AEFP 45th Annual Conference

Toward a Meaningful Impact through Research, Policy & Practice

The Worthington Renaissance Fort Worth Hotel - Fort Worth, Texas
March 19-21, 2020

AEFP 45th Annual Conference - Candidates for Board of Directors

President Elect

Katharine Strunk
Katharine O. Strunk, is the Clifford E. Erickson Distinguished Chair in Education and a professor of education policy and, by courtesy, economics at Michigan State University. She is also the faculty co-director of the Education Policy Innovation Collaborative (EPIC). Dr. Strunk is an expert on K-12 education governance, including teachers’ unions, collective bargaining agreements, and portfolio management models, as well as teacher labor markets, school turnaround, and accountability policies. Her work has been published in highly regarded peer-reviewed journals and as policy briefs to inform policymakers and practitioners. She has worked extensively with district and state policymakers, including working with the Los Angeles Unified School District and the California and Michigan Departments of Education to help decision makers formulate, design, and revise policy. Dr. Strunk’s work has been supported by state and federal grants and contracts as well as by several philanthropic organizations. Dr. Strunk is also an associate editor and the policy brief editor of the journal Education Finance and Policy, and a member of the Executive Leadership Board for the National Center for Research on Education Access and Choice (REACH). Dr. Strunk received her PhD in Educational Administration and Policy Analysis and her MA in Economics from Stanford University, and her BA in Public Policy from Princeton University.
Katharine Strunk

At-Large Members (Three positions)

Dominique Baker
Dominique Baker is an assistant professor of education policy at Southern Methodist University. Her research focuses on the ways that public and institutional policy shape historically marginalized students’ access to and success in higher education. Baker’s current research projects examine the effects of federal accountability policy on student financial aid use, implementation of state financial aid policies, alternatives to race-conscious admissions practices, and collection of racial information in administrative data. She currently serves on the editorial board of Educational Evaluation and Policy Analysis. She earned her PhD in higher education policy from Vanderbilt University and has been a member of AEFP since 2014.
Dominique Baker
Brian Jacob
Brian A. Jacob is the Walter H. Annenberg Professor of Education Policy and Professor of Economics in the Gerald R. Ford School of Public Policy at the University of Michigan. His primary fields of interest are labor economics, program evaluation, and the economics of education. Jacob’s research on education covers a wide variety of topics from school choice to teacher labor markets to standards and accountability. His work has appeared in top economics journals including the American Economic Review, the Quarterly Journal of Economics, and the Review of Economics and Statistics. Earlier in his career, he served as a policy analyst in the NYC Mayor's Office and taught middle school in East Harlem. He is also a research associate at the National Bureau of Economic Research, and a member of the editorial boards of the American Economic Journal: Applied Economics, Education Finance and Policy and the Review of Economics and Statistics. Jacob received his BA from Harvard College and his PhD from the University of Chicago. In 2008 he was awarded APPAM's David N. Kershaw Prize for Distinguished Contributions to Public Policy by Age 40.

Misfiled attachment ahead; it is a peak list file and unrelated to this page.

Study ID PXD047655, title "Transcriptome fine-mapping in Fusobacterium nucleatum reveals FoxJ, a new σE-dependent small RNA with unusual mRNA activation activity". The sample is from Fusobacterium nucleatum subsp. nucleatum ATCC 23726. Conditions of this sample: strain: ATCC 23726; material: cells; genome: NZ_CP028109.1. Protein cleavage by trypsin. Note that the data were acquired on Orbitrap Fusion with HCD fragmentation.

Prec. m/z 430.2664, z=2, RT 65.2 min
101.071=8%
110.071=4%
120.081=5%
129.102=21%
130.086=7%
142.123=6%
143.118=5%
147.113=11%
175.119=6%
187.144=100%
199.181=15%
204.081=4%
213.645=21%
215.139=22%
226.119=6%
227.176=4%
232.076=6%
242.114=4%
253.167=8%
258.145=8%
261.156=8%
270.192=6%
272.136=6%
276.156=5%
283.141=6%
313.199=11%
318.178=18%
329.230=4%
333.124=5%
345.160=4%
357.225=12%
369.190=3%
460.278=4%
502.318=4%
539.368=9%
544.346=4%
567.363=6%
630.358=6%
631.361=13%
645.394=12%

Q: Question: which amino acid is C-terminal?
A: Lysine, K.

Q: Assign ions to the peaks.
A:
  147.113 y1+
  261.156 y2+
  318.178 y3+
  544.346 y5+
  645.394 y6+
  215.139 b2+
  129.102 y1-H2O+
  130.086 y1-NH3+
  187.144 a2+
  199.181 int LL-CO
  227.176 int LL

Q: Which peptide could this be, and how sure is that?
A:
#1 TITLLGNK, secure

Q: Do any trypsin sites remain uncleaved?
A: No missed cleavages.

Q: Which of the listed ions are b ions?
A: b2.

Brian Jacob
Dave Marcotte
Dave E. Marcotte is Professor and Chair of the Department of Public Administration and Policy in the School of Public Affairs (SPA) at American University. He is also Director of SPA’s Washington Institute for Public Affairs Research. He received his Ph.D. in public policy from the University of Maryland. His research interests are mainly in the areas of educational achievement in elementary and secondary education, and access and attainment in post-secondary education. His research has been published in a wide variety of journals, including Education Finance and Policy, Journal of Policy Analysis and Management, Educational Researcher, Economics of Education Review, and Education Evaluation and Policy Analysis and is co-editor of Journal of Policy Analysis and Management. He has been a member and regular conference participant at AEFP for more than a decade and is particularly appreciative of AEFP’s role in welcoming and enriching the early careers of Ph.D. students and junior researchers.
Dave Marcotte
Margaret “Macke” Raymond
Macke Raymond is the founder and director for the Center for Research on Education Outcomes at Stanford University. Trained as a public policy analyst and have been grinding qualitative and quantitative analyses ever since. With a Ph.D. In Political Science, Macke has worked inside and outside of public agencies, consulting groups and university departments. Eager member of AEFP for many years and have been impressed with the commitment and purpose of the Board of Directors. She would be honored to serve.
Margaret “Macke” Raymond
Morgan Polikoff